Happy (Not My) Presidents Day!
Anti-Trump protesters come out for ‘Not My Presidents Day’ rallies
A broad range of activists opposed to the month-old Trump administration were using Monday's President's Day holiday to hold “Not My
Presidents Day” rallies nationwide.
With most government workers, school employees and students enjoying a day off due to the federal holiday, events were underway in New York, Chicago, Los Angeles, and as many as two dozen other communities, organizers said. In Atlanta, more than 600 protesters were expected at an “ImPEACH Now” march — the group's Facebook page featured an image of a cut peach with Trump's face in place of the pit.
In Los Angeles, about 4,300 people were expected to rally at noon at City Hall, according to the group's Facebook page. Protests were also taking place in nearby Pasadena and near
Disneyland in Anaheim, Calif.
In Philadelphia, protesters were marching in a "Counter the Executive Orders" rally, according to the group's Facebook page.
Ann Arbor, Mich., about 600 marchers were expected to attend a "Bad Hombres and Nasty Women" event Monday night, featuring "uncensored performances" and benefiting Planned Parenthood.
“While we acknowledge that
Donald Trump holds the current title, the policies he’s trying to put in place are not the beliefs shared by the majority of the people,” said Nova Calise, a television production manager and one of the organizers of New York event, which was expected to draw about 15,000 people to Trump International Hotel near Manhattan’s Central Park, according to a Facebook group. Expected speakers included Manhattan Borough President Gale Brewer and Sonia Ossorio, who runs the New York City chapter of the National Organization for Women.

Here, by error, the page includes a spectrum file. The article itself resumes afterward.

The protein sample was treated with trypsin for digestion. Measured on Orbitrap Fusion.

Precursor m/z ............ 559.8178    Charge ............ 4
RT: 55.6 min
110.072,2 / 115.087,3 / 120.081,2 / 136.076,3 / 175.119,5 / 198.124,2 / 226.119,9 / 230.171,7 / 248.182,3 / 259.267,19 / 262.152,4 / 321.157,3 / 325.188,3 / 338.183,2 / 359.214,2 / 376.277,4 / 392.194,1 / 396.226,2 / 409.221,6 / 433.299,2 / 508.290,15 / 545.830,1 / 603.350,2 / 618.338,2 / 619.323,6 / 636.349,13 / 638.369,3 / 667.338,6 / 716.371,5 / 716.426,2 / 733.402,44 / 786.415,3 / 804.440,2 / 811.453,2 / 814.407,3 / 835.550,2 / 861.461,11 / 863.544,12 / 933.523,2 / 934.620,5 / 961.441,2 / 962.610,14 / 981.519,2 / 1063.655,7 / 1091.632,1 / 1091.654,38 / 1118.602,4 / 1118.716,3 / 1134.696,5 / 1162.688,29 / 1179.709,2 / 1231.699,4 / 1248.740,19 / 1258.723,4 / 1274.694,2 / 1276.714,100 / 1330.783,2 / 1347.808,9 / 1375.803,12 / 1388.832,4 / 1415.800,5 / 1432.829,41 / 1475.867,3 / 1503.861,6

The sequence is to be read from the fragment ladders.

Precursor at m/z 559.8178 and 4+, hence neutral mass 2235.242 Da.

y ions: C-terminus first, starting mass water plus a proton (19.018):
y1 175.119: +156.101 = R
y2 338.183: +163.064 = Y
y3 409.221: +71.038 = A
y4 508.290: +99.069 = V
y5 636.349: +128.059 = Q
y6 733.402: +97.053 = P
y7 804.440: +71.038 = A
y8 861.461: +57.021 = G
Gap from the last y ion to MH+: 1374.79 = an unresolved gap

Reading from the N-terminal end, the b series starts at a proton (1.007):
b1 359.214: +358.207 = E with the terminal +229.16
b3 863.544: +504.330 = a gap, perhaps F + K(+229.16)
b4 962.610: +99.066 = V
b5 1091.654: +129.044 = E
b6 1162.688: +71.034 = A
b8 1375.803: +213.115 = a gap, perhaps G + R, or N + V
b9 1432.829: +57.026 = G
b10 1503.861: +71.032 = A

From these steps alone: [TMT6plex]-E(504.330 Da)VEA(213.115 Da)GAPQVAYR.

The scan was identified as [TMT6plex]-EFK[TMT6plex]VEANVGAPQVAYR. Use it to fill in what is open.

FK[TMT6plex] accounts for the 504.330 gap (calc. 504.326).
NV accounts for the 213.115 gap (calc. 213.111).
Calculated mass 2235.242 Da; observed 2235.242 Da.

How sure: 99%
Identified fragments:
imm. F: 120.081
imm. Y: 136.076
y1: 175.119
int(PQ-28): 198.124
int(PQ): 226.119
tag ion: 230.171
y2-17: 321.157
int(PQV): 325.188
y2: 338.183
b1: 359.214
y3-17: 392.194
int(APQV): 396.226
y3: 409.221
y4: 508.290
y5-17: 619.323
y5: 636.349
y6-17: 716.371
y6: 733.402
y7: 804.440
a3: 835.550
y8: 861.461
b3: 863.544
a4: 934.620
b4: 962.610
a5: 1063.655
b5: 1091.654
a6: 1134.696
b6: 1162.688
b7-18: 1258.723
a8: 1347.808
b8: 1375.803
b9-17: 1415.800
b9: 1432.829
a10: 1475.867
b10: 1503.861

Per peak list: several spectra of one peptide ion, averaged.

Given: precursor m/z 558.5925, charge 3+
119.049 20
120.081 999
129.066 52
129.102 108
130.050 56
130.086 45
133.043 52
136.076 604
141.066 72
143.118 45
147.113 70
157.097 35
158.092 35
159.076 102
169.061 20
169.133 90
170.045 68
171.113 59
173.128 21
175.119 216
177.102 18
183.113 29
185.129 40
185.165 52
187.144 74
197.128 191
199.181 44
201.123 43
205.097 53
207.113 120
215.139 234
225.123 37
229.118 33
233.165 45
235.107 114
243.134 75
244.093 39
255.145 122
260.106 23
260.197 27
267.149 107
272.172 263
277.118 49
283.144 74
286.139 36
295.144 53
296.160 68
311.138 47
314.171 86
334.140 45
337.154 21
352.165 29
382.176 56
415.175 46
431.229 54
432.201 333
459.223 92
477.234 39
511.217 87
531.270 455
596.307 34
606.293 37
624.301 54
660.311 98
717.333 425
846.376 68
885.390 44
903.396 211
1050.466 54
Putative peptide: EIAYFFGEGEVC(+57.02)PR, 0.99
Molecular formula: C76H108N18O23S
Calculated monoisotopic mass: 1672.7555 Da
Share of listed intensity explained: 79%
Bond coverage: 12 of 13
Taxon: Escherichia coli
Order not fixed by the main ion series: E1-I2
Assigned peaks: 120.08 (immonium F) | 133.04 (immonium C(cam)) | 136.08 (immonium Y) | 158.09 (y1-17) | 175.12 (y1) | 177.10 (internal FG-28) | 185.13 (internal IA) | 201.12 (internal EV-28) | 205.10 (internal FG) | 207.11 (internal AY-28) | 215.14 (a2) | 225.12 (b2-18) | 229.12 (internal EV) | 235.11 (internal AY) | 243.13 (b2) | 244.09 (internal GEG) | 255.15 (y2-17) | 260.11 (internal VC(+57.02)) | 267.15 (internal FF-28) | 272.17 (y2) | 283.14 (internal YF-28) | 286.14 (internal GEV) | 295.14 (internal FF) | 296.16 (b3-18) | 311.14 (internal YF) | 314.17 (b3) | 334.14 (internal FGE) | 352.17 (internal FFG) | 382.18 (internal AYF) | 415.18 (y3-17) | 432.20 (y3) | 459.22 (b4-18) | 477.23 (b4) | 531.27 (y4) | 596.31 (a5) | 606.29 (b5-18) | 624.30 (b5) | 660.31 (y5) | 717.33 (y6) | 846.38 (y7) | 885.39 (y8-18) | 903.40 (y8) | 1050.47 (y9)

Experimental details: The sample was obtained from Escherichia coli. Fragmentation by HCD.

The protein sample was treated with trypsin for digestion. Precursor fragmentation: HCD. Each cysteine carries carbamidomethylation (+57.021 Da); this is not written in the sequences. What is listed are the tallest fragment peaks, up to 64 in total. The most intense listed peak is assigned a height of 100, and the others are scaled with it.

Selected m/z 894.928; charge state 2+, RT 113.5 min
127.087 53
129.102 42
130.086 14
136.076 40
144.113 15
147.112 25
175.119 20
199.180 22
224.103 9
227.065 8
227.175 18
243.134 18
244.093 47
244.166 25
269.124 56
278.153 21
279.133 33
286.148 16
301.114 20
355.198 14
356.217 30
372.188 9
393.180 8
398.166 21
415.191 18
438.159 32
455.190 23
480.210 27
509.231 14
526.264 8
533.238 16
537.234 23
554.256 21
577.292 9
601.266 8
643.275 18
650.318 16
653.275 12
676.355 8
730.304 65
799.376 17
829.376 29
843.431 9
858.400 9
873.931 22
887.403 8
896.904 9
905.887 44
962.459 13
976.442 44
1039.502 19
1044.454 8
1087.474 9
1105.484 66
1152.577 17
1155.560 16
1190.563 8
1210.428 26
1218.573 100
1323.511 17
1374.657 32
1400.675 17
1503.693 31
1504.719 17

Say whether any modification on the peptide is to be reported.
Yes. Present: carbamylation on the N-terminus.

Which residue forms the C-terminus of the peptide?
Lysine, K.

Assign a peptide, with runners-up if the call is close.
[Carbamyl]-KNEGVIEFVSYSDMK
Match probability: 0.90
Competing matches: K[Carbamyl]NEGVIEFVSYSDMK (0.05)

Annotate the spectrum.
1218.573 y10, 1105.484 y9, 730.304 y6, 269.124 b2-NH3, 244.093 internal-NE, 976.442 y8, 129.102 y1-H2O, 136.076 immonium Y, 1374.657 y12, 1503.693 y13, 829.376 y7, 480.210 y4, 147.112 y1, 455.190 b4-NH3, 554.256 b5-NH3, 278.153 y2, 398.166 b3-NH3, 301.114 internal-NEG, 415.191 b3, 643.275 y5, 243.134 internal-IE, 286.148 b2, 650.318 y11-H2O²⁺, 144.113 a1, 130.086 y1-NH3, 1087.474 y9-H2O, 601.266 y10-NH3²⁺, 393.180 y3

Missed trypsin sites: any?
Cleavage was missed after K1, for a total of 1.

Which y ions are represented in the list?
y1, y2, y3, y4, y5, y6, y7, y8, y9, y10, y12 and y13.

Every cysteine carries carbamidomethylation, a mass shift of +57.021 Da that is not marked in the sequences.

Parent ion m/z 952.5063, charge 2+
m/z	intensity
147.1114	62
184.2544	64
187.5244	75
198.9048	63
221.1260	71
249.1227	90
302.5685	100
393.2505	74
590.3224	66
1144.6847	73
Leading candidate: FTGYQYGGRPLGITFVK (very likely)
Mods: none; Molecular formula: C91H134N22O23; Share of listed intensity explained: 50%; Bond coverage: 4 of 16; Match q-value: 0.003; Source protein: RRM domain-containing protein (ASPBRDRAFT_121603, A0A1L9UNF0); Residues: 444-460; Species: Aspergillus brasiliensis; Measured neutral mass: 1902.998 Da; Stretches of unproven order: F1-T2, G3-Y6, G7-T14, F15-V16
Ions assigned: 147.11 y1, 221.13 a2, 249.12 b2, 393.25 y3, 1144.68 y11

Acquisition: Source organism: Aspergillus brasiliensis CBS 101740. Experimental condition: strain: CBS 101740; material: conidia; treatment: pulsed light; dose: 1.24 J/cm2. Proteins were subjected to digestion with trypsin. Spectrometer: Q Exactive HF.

Monday's rallies come days after several weekend events in New York, Dallas and Los Angeles that called for the establishment of "sanctuary cities" in order to end immigration raids, NBC News reported. In Boston, hundreds of scientists marched to urge Trump to recognize climate change and tackle environmental issues. The rally coincided with the annual conference of the
American Association for the Advancement of Science.
On Sunday in New York, more than 1,000 people rallied in New York City in support of Muslim Americans. The "I Am A Muslim Too" rally was organized by, among others, hip-Hop mogul
Russell Simmons, who said last week, "We are living in a time when unity will make America great. This is a special moment for all Americans of goodwill to band together to promote the kind of compassion and equality for others that we want for ourselves."
Marc Schneier, FFEU's president, co-organized the first "Today, I Am A Muslim Too" in 2010, ABC reported.
In a statement, Rabbi Schneier said: "We must join together at the most famous crossroads in the world to make a collective statement that, 'Whenever my Muslim brothers and sisters are demonized and vilified, discriminated against or victimized by hate crimes and violence, 'Today, I am a Muslim too.'"
One of the organizers of Monday's Chicago rally, business professor Laura Hartman, said the event has an overarching theme of unity. Hartman said Trump’s early moves — from attacking journalists to imposing limits on immigration — could splinter the public.
“We don’t want to pick an issue,” said Hartman, who also attended the massive Women’s March in Washington last month. “By embracing a broad umbrella, we can show this administration that the numbers against it are broad."
Contributing: Fredreka Schouten; Follow Greg Toppo on Twitter: @gtoppo